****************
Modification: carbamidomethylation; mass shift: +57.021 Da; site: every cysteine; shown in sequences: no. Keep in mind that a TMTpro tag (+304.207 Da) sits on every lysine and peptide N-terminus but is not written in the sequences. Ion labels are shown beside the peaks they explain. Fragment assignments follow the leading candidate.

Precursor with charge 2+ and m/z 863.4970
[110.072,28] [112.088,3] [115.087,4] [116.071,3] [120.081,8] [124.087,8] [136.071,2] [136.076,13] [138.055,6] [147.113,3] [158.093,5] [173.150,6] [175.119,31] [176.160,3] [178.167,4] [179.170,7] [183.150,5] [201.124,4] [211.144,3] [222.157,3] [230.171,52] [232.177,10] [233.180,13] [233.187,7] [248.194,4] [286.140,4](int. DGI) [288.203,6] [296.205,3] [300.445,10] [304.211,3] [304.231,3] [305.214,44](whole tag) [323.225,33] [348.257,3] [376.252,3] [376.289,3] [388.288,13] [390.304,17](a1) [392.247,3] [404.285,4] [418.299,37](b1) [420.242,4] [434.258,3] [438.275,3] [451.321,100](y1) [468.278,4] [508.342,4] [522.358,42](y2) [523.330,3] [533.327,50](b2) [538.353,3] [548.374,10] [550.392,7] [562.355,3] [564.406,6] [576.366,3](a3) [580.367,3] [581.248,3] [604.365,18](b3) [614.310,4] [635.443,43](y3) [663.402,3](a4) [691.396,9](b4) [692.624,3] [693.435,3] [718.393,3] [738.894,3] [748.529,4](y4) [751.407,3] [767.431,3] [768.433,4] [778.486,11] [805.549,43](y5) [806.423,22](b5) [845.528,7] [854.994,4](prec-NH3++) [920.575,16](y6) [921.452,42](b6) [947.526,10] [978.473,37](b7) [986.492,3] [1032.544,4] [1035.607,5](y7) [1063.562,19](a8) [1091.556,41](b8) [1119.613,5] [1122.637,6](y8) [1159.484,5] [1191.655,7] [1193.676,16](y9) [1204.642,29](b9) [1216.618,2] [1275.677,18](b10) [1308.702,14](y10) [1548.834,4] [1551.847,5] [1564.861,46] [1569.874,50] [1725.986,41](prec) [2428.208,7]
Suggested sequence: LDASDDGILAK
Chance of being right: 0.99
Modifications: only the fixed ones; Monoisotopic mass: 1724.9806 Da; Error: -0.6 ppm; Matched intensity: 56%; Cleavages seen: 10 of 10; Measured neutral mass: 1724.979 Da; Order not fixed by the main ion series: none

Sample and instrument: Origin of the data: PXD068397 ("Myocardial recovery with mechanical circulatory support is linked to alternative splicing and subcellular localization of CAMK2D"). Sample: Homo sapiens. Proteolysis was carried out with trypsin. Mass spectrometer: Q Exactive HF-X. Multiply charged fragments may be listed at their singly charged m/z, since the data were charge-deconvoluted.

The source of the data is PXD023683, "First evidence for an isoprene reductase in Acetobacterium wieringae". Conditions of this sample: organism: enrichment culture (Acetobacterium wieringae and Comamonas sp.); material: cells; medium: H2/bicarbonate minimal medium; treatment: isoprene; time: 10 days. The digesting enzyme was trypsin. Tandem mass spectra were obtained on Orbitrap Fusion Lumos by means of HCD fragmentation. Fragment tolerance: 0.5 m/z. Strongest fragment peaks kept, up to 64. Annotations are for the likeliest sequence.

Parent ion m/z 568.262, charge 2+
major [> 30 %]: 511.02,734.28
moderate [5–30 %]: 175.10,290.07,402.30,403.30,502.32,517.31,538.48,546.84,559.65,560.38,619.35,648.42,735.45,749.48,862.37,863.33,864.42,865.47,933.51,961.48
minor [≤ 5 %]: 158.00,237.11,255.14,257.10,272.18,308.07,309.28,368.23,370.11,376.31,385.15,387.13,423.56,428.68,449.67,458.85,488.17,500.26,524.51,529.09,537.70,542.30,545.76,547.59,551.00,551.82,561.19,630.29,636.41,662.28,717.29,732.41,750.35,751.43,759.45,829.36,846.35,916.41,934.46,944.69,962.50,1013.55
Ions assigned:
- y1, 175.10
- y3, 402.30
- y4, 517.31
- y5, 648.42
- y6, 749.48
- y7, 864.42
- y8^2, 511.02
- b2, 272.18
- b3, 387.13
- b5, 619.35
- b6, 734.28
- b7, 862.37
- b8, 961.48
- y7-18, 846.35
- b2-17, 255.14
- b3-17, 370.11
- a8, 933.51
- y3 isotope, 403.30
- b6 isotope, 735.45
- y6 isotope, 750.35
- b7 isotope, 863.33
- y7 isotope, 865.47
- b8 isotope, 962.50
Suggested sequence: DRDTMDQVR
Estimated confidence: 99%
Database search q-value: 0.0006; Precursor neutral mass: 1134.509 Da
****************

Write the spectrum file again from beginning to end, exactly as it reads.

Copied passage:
Modification: carbamidomethylation; mass shift: +57.021 Da; site: every cysteine; shown in sequences: no. Keep in mind that a TMTpro tag (+304.207 Da) sits on every lysine and peptide N-terminus but is not written in the sequences. Ion labels are shown beside the peaks they explain. Fragment assignments follow the leading candidate.

Precursor with charge 2+ and m/z 863.4970
[110.072,28] [112.088,3] [115.087,4] [116.071,3] [120.081,8] [124.087,8] [136.071,2] [136.076,13] [138.055,6] [147.113,3] [158.093,5] [173.150,6] [175.119,31] [176.160,3] [178.167,4] [179.170,7] [183.150,5] [201.124,4] [211.144,3] [222.157,3] [230.171,52] [232.177,10] [233.180,13] [233.187,7] [248.194,4] [286.140,4](int. DGI) [288.203,6] [296.205,3] [300.445,10] [304.211,3] [304.231,3] [305.214,44](whole tag) [323.225,33] [348.257,3] [376.252,3] [376.289,3] [388.288,13] [390.304,17](a1) [392.247,3] [404.285,4] [418.299,37](b1) [420.242,4] [434.258,3] [438.275,3] [451.321,100](y1) [468.278,4] [508.342,4] [522.358,42](y2) [523.330,3] [533.327,50](b2) [538.353,3] [548.374,10] [550.392,7] [562.355,3] [564.406,6] [576.366,3](a3) [580.367,3] [581.248,3] [604.365,18](b3) [614.310,4] [635.443,43](y3) [663.402,3](a4) [691.396,9](b4) [692.624,3] [693.435,3] [718.393,3] [738.894,3] [748.529,4](y4) [751.407,3] [767.431,3] [768.433,4] [778.486,11] [805.549,43](y5) [806.423,22](b5) [845.528,7] [854.994,4](prec-NH3++) [920.575,16](y6) [921.452,42](b6) [947.526,10] [978.473,37](b7) [986.492,3] [1032.544,4] [1035.607,5](y7) [1063.562,19](a8) [1091.556,41](b8) [1119.613,5] [1122.637,6](y8) [1159.484,5] [1191.655,7] [1193.676,16](y9) [1204.642,29](b9) [1216.618,2] [1275.677,18](b10) [1308.702,14](y10) [1548.834,4] [1551.847,5] [1564.861,46] [1569.874,50] [1725.986,41](prec) [2428.208,7]
Suggested sequence: LDASDDGILAK
Chance of being right: 0.99
Modifications: only the fixed ones; Monoisotopic mass: 1724.9806 Da; Error: -0.6 ppm; Matched intensity: 56%; Cleavages seen: 10 of 10; Measured neutral mass: 1724.979 Da; Order not fixed by the main ion series: none

Sample and instrument: Origin of the data: PXD068397 ("Myocardial recovery with mechanical circulatory support is linked to alternative splicing and subcellular localization of CAMK2D"). Sample: Homo sapiens. Proteolysis was carried out with trypsin. Mass spectrometer: Q Exactive HF-X. Multiply charged fragments may be listed at their singly charged m/z, since the data were charge-deconvoluted.

The source of the data is PXD023683, "First evidence for an isoprene reductase in Acetobacterium wieringae". Conditions of this sample: organism: enrichment culture (Acetobacterium wieringae and Comamonas sp.); material: cells; medium: H2/bicarbonate minimal medium; treatment: isoprene; time: 10 days. The digesting enzyme was trypsin. Tandem mass spectra were obtained on Orbitrap Fusion Lumos by means of HCD fragmentation. Fragment tolerance: 0.5 m/z. Strongest fragment peaks kept, up to 64. Annotations are for the likeliest sequence.

Parent ion m/z 568.262, charge 2+
major [> 30 %]: 511.02,734.28
moderate [5–30 %]: 175.10,290.07,402.30,403.30,502.32,517.31,538.48,546.84,559.65,560.38,619.35,648.42,735.45,749.48,862.37,863.33,864.42,865.47,933.51,961.48
minor [≤ 5 %]: 158.00,237.11,255.14,257.10,272.18,308.07,309.28,368.23,370.11,376.31,385.15,387.13,423.56,428.68,449.67,458.85,488.17,500.26,524.51,529.09,537.70,542.30,545.76,547.59,551.00,551.82,561.19,630.29,636.41,662.28,717.29,732.41,750.35,751.43,759.45,829.36,846.35,916.41,934.46,944.69,962.50,1013.55
Ions assigned:
- y1, 175.10
- y3, 402.30
- y4, 517.31
- y5, 648.42
- y6, 749.48
- y7, 864.42
- y8^2, 511.02
- b2, 272.18
- b3, 387.13
- b5, 619.35
- b6, 734.28
- b7, 862.37
- b8, 961.48
- y7-18, 846.35
- b2-17, 255.14
- b3-17, 370.11
- a8, 933.51
- y3 isotope, 403.30
- b6 isotope, 735.45
- y6 isotope, 750.35
- b7 isotope, 863.33
- y7 isotope, 865.47
- b8 isotope, 962.50
Suggested sequence: DRDTMDQVR
Estimated confidence: 99%
Database search q-value: 0.0006; Precursor neutral mass: 1134.509 Da